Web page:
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September 14, 2016 3 min read

A well-known and respected analytical chemist in the aromatherapy industry, Dr. Pappas, presented information regarding Ho Wood essential oil early this week. With his information presented, so also began the great debate about Ho Wood.

The information presented was based on information from other sources and a sample distillation using bark and trunk wood from a Ho-Sho tree that showed significant amounts of Safrole (a chemical constituent that is not desirable) as well as a significantly lower amount of Linalool.

Based on this information, it was presented that any essential oil labeled Ho Wood is rectified and should be labeled a natural isolate if it contains 98% Linalool called Linalool ex Ho Wood oil. While it is possible that the Ho Wood essential oil we offer is rectified and has 94.39% Linalool, it does not mean that it is adulterated with synthetics.

In fact, we are working on publishing an updated format  of our Ho Wood constituent analysis for you to see all of the constituents. This analysis verified purity.

When an essential oil is rectified, it is often done so to remove undesirable chemical constituents that naturally occur-like Safrole. This does not make the essential oil any less desirable, but safer. In fact, Mark Webb said this regarding rectifying an essential oil: “the removal of Safrole by vacuum distillation is a good thing” and “therapeutically you don’t need nor want to be exposed to a known carcinogen for any reason least of all because it is found in an aromatic.”

Robert Tisserand also noted why we would use the rectification process saying “Some essential oils are "rectified", which means fractionally distilled to remove unwanted constituents like mint sulfide (slightly unpleasant) in Peppermint or hydrocyanic acid (toxic) in Bitter Almond. Other oils that may be rectified include Clove and Cassia.

Some oils are rectified to increase the % of the major constituent - sometimes for fragrance, sometimes for other reasons. Ho wood oil, which comes from China, is always rectified, and the heavier fraction, which contains safrole (carcinogen) is removed. This also improves the fragrance. The end result is a substance consisting of about 98% linalool….”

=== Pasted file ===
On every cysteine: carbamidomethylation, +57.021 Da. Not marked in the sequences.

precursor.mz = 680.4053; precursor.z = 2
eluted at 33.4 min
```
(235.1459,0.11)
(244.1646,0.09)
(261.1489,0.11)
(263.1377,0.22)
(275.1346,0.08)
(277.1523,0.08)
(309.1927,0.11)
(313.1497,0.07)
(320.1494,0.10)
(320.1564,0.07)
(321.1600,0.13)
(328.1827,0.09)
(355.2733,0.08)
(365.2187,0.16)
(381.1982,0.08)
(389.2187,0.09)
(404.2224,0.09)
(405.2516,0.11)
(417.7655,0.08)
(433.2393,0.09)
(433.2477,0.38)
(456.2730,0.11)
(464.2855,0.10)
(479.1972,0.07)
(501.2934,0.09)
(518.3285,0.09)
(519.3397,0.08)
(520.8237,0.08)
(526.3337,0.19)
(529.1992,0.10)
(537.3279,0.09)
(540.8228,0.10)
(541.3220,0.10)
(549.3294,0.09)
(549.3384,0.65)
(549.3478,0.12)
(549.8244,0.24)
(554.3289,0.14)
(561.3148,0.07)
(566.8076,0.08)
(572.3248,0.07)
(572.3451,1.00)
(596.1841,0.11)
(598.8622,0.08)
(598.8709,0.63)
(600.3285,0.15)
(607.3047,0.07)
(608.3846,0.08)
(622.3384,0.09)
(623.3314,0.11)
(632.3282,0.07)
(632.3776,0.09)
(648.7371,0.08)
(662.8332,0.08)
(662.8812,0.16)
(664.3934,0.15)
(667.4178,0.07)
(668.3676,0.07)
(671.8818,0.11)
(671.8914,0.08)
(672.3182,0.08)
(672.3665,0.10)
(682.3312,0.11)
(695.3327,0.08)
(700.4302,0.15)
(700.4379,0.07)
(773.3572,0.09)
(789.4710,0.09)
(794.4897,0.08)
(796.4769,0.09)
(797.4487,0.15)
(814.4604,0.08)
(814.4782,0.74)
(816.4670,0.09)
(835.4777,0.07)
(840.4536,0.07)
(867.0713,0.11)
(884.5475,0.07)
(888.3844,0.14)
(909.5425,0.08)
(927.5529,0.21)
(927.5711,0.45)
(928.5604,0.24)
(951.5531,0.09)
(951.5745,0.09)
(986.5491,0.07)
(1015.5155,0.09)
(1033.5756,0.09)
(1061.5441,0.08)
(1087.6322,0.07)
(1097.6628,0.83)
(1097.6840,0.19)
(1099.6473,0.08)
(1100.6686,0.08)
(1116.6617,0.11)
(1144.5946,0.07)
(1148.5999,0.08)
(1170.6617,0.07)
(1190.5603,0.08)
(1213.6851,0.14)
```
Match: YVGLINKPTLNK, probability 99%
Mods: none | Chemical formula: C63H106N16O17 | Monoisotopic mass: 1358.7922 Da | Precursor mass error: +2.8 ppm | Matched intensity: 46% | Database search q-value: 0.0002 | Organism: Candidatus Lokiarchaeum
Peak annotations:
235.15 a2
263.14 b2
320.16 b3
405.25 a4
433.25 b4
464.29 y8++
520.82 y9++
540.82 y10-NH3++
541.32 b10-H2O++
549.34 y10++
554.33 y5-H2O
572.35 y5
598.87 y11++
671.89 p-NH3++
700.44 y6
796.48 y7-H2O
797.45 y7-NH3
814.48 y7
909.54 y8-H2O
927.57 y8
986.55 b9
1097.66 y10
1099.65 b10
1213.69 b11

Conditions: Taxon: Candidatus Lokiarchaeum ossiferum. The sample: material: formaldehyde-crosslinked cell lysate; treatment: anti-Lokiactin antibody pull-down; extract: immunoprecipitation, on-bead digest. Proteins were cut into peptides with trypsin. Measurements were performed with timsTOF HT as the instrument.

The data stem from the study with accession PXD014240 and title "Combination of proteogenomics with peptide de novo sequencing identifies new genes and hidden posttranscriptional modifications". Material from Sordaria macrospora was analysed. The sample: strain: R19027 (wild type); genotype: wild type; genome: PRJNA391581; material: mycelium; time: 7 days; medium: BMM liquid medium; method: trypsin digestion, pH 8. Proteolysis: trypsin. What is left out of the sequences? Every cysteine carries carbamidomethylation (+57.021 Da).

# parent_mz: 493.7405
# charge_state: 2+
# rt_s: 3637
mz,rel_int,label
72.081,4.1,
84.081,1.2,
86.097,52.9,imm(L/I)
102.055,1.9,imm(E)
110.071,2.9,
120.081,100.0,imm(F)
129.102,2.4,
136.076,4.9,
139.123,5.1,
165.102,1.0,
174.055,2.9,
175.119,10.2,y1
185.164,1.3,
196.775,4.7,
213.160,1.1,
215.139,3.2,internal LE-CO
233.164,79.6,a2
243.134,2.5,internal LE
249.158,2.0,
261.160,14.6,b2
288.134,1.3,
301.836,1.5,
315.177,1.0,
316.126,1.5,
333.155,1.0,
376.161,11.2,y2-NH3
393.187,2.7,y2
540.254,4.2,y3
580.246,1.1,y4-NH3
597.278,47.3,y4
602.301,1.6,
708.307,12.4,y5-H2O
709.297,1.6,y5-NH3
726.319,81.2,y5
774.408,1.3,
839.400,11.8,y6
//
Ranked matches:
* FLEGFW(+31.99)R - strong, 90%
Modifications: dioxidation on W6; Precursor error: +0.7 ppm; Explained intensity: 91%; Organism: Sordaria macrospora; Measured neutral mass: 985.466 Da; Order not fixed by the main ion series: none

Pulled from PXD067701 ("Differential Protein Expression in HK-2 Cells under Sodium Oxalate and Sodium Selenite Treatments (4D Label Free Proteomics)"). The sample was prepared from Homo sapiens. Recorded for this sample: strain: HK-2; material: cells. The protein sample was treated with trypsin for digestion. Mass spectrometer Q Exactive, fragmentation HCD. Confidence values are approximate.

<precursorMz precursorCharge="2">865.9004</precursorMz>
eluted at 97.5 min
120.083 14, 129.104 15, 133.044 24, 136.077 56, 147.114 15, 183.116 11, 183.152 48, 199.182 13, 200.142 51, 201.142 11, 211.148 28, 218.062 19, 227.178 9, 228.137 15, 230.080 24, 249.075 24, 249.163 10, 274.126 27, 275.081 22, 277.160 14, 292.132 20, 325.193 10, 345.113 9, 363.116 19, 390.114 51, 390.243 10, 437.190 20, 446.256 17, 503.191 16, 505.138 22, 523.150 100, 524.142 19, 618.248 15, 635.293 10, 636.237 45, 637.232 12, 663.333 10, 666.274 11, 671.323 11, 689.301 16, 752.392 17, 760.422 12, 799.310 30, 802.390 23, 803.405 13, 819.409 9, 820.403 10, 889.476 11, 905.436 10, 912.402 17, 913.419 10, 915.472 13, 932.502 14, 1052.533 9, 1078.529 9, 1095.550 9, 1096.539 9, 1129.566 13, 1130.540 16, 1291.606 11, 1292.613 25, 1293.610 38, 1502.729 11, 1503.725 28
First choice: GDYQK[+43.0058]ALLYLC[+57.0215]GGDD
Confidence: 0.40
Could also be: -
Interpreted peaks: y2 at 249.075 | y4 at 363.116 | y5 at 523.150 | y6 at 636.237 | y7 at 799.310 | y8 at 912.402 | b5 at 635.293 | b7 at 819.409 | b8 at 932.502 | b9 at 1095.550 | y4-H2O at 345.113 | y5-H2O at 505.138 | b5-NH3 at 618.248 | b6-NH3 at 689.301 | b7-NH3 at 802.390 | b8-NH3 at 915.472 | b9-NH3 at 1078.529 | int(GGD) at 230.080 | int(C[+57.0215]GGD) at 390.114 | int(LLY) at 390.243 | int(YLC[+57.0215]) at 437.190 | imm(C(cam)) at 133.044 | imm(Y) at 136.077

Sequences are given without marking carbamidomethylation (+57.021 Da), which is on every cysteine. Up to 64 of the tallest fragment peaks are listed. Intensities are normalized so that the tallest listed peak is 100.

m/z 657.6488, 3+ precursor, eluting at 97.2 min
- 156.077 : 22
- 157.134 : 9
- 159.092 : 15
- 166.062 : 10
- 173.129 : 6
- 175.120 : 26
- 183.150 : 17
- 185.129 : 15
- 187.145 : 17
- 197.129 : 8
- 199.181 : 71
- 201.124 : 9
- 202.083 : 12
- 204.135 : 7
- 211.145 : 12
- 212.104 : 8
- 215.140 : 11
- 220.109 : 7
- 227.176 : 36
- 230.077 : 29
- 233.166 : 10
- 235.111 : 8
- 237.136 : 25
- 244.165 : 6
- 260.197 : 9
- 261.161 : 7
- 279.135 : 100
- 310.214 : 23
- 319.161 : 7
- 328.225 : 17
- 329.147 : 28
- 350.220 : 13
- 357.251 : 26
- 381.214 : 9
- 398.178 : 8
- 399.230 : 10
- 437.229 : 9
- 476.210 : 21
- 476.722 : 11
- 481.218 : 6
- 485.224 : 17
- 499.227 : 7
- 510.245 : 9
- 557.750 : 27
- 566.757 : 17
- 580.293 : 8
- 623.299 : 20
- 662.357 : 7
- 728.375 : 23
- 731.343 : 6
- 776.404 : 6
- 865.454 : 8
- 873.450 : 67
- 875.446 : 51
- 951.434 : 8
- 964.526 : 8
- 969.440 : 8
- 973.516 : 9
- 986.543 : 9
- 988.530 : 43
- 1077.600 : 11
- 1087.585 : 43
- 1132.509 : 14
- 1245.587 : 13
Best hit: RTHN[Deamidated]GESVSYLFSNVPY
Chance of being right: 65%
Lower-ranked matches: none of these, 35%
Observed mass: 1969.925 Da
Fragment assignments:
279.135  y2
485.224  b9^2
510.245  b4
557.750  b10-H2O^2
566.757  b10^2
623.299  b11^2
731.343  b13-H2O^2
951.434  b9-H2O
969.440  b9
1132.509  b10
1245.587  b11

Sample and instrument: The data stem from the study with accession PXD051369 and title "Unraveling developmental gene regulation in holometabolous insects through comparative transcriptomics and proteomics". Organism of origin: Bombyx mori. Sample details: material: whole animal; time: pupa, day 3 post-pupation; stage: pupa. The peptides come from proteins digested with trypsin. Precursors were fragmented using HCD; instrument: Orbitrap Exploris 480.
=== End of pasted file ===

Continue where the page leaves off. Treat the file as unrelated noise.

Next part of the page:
Does the higher amount of Linalool mean that an essential oil like Ho Wood is adulterated or any less of an essential oil? In my humble opinion, it does not. While an essential oil like Ho Wood may have had several undesirable constituents removed during rectification, having a higher amount of a Linalool does not make an essential oil a “bad” or any less therapeutic.

While the essential oil is not as “untouched” as we would like for it to be, in this case, rectification allows for us to have a safer and more therapeutic product. This is NOT a bad thing for those of us pursuing a high quality and therapeutic product.

There is currently a question of labeling regarding Ho Wood brought about by the chemist. Should it be labeled as natural isolate and be called Linalool ex Ho Wood Oil or should it continue to be called Ho Wood essential oil is the real question.

I know of no other companies in the industry selling it as Linalool ex Ho Wood Oil. We may change this labeling in the future, but for now, we will label our product as Ho Wood essential oil, rectified.

I hope that this has given you more understanding regarding the information that was published recently by Dr. Pappas. Thank you all so much for understanding and for your patience as we continue to evolve with you.#AlwaysKeepLearning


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